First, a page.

Book Review: From Values to Action

by Gregg on September 8, 2012

Leadership, according to Harry Kraemer, author of From Values to Action, is simply "the ability to influence others." But there is another level, according to the former chairman and CEO of pharmaceutical company Baxter International.

"By word, action and example, values-based leaders seek to inspire and motivate, using their influence to pursue what matters most," says Kraemer, who I heard speak at a company event in July.

To that end, Kraemer builds From Values to Action around four principles:

  • Self-reflection: Consistently and critically self-reflecting will help you decide what matters most, and focus on that.
  • Balance: This is the one I struggle with – being able to view all sides of an issue, and being comfortable with the fact that your viewpoint isn’t the only one … or the "right" one.
  • True self-confidence: Similar to Balance, true self-confidence helps you recognize what you both know and don’t know, and again, become comfortable with with the latter.
  • Genuine humility: Never forget where you came from, because that keeps you grounded, Kraemer says. For me, that’s both a blue-collar neighborhood and the cubicle.

"Leadership is not about the leader," says Kraemer, who’s currently a professor management and strategy at Northestern University’s Kellogg School of Management. "Leadership is about the growth and positive change that a leader can bring about while working with others."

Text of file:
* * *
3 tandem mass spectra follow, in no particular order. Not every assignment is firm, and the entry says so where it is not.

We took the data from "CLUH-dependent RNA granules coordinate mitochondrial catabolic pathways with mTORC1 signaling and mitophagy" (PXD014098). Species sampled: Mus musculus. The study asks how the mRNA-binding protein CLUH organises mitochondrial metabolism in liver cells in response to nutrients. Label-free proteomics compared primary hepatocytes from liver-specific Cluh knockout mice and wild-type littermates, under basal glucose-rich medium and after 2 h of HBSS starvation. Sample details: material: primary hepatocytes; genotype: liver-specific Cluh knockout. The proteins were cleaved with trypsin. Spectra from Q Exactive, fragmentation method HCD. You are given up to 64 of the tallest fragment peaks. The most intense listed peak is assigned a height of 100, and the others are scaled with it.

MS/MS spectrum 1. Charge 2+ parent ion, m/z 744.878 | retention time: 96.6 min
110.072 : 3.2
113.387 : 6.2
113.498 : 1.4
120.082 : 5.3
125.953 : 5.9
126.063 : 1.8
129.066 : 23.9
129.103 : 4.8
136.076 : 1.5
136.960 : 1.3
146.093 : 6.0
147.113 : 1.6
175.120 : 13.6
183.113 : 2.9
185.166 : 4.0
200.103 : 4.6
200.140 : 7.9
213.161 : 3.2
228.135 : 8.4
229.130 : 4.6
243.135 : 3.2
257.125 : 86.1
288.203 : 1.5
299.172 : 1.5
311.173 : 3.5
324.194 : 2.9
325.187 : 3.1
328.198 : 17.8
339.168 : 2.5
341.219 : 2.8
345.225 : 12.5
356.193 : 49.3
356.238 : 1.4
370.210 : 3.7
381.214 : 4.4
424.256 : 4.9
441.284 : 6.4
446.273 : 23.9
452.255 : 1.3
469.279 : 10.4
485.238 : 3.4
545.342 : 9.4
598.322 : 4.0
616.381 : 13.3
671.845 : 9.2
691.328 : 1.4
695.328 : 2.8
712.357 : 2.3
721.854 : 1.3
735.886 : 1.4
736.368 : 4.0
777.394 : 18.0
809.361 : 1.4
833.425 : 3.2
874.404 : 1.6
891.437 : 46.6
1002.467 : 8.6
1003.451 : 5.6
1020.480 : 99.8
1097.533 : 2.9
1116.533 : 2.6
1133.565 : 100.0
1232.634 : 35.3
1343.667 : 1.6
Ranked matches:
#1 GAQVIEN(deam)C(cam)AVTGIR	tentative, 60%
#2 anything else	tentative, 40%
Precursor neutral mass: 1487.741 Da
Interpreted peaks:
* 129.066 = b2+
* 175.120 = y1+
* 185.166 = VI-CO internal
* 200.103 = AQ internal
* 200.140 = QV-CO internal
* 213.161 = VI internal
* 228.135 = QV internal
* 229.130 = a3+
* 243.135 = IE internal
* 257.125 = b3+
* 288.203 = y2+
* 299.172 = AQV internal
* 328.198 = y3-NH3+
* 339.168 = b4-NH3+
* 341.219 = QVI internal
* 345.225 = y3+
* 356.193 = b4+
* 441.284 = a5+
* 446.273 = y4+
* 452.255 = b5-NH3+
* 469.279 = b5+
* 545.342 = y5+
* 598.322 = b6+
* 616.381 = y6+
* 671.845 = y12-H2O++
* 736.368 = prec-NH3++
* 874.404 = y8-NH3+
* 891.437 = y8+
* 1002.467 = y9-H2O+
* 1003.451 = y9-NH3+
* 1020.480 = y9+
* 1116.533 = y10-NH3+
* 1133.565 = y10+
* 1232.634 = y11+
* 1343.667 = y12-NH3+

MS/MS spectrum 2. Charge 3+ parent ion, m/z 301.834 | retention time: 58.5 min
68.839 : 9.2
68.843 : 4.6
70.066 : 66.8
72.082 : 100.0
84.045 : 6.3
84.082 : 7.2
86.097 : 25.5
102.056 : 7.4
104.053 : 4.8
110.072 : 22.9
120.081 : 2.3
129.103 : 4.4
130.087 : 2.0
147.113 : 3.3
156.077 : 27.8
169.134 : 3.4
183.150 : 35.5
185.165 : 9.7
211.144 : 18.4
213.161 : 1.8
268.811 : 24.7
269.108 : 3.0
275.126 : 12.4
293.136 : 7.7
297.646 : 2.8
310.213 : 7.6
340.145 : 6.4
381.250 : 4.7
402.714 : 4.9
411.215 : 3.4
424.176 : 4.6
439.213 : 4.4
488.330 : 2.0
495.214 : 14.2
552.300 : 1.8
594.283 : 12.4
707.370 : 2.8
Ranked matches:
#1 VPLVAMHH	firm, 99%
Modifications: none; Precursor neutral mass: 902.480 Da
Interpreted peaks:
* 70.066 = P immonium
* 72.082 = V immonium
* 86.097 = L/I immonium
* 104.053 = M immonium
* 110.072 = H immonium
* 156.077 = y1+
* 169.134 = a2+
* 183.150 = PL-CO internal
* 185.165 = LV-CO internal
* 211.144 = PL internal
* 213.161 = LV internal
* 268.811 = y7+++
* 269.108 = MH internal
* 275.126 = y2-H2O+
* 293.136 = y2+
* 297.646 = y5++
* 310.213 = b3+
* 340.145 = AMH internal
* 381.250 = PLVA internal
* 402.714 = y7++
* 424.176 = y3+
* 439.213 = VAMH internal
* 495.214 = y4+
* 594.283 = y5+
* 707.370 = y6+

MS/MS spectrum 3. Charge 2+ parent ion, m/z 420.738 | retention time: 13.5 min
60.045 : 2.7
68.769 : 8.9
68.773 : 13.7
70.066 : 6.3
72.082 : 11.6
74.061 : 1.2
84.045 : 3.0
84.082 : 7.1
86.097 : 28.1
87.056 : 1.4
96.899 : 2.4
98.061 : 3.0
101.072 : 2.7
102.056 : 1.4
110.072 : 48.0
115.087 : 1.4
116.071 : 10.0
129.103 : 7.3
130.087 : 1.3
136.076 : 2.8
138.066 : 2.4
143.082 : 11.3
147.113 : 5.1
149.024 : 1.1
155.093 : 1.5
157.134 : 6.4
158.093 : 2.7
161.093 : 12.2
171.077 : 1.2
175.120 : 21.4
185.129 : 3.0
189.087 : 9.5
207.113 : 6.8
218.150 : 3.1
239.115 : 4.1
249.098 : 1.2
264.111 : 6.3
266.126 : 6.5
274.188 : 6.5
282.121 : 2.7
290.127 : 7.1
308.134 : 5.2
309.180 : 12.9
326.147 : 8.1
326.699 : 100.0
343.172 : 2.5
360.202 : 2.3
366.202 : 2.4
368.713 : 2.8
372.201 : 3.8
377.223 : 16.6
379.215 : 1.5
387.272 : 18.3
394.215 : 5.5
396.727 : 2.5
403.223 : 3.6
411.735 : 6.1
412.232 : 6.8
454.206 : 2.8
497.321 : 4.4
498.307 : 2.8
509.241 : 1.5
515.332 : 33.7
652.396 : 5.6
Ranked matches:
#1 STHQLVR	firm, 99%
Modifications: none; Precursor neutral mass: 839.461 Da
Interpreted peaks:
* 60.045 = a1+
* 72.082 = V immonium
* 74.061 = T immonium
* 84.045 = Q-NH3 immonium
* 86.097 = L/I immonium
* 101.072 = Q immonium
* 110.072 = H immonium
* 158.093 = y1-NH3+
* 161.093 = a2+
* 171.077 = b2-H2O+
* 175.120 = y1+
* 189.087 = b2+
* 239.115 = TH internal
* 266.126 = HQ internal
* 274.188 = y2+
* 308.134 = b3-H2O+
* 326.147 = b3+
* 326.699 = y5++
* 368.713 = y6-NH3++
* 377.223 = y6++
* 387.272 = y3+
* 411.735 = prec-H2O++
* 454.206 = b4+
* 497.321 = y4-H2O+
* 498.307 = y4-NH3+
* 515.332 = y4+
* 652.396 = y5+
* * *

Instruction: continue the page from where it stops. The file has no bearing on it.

I’ve always subscribed to the theory that there are real, honest-to-goodness leaders, the kind of people you’d follow just about anywhere … and then there are people that are merely in charge. I’ve been fortunate throughout my career to have worked with many more of the former than latter, and I can see how the values of those really great leaders have influenced and inspired me to think hard about how I represent the company I work for, its brand, and pattern my values accordingly.

This is to say that an organization can have the greatest mission statement, well-identified core values and commitment to customer focus, but unless its leaders live their values every day, none of it matters. Kraemer thus offers a roadmap through his four principles to aspiring leaders to do that. The point he makes is that anyone can be a value-based leader – whether you’re in a corner office or cubicle.

The book is broken into three parts – The Four Principles; The Essential Elements of a Values-based Organization; and Leading Your Organization From Success to Significance. Along the way, he applies the principles to the work crucial to a successful brand, like effective communication, motivation, plan execution, crisis situations and social responsbiility. He includes many stories from his time at Baxter and as a Kellogg professor, which I could relate to in my role.

I think the bottom line for me is realizing: Will I be a leader, or merely in charge? And if I aspire to lead, what are my values, and do I live them?

(Here is a well-done, and short, video of Kraemer explaining the four principles.)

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